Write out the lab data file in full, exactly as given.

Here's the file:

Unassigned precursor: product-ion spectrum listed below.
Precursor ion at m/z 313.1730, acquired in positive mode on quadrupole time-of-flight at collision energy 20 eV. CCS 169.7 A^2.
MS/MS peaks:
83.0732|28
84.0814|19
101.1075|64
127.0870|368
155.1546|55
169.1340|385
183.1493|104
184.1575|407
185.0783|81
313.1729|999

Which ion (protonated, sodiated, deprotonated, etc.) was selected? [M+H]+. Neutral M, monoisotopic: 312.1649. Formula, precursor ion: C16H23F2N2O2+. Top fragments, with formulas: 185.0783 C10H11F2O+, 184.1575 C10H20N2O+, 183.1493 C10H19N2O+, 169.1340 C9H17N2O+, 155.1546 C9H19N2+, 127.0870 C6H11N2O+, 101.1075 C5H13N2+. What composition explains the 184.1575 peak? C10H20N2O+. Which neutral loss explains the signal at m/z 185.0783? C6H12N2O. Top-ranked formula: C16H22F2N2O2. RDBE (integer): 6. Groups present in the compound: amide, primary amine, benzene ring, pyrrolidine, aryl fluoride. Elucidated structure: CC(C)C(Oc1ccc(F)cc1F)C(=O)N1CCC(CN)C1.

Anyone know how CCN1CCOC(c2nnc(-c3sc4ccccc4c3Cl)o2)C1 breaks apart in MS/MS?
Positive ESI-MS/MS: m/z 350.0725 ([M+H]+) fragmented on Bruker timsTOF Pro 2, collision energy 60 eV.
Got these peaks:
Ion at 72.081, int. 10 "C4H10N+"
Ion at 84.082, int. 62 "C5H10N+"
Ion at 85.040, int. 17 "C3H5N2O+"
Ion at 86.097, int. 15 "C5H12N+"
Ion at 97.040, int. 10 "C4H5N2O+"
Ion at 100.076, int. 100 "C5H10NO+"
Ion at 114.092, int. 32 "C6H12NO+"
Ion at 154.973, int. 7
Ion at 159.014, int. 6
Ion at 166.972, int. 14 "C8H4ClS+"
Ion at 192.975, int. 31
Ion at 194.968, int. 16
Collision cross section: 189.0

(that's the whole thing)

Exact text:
Unassigned precursor: product-ion spectrum listed below.
Precursor ion at m/z 313.1730, acquired in positive mode on quadrupole time-of-flight at collision energy 20 eV. CCS 169.7 A^2.
MS/MS peaks:
83.0732|28
84.0814|19
101.1075|64
127.0870|368
155.1546|55
169.1340|385
183.1493|104
184.1575|407
185.0783|81
313.1729|999

Which ion (protonated, sodiated, deprotonated, etc.) was selected? [M+H]+. Neutral M, monoisotopic: 312.1649. Formula, precursor ion: C16H23F2N2O2+. Top fragments, with formulas: 185.0783 C10H11F2O+, 184.1575 C10H20N2O+, 183.1493 C10H19N2O+, 169.1340 C9H17N2O+, 155.1546 C9H19N2+, 127.0870 C6H11N2O+, 101.1075 C5H13N2+. What composition explains the 184.1575 peak? C10H20N2O+. Which neutral loss explains the signal at m/z 185.0783? C6H12N2O. Top-ranked formula: C16H22F2N2O2. RDBE (integer): 6. Groups present in the compound: amide, primary amine, benzene ring, pyrrolidine, aryl fluoride. Elucidated structure: CC(C)C(Oc1ccc(F)cc1F)C(=O)N1CCC(CN)C1.

Anyone know how CCN1CCOC(c2nnc(-c3sc4ccccc4c3Cl)o2)C1 breaks apart in MS/MS?
Positive ESI-MS/MS: m/z 350.0725 ([M+H]+) fragmented on Bruker timsTOF Pro 2, collision energy 60 eV.
Got these peaks:
Ion at 72.081, int. 10 "C4H10N+"
Ion at 84.082, int. 62 "C5H10N+"
Ion at 85.040, int. 17 "C3H5N2O+"
Ion at 86.097, int. 15 "C5H12N+"
Ion at 97.040, int. 10 "C4H5N2O+"
Ion at 100.076, int. 100 "C5H10NO+"
Ion at 114.092, int. 32 "C6H12NO+"
Ion at 154.973, int. 7
Ion at 159.014, int. 6
Ion at 166.972, int. 14 "C8H4ClS+"
Ion at 192.975, int. 31
Ion at 194.968, int. 16
Collision cross section: 189.0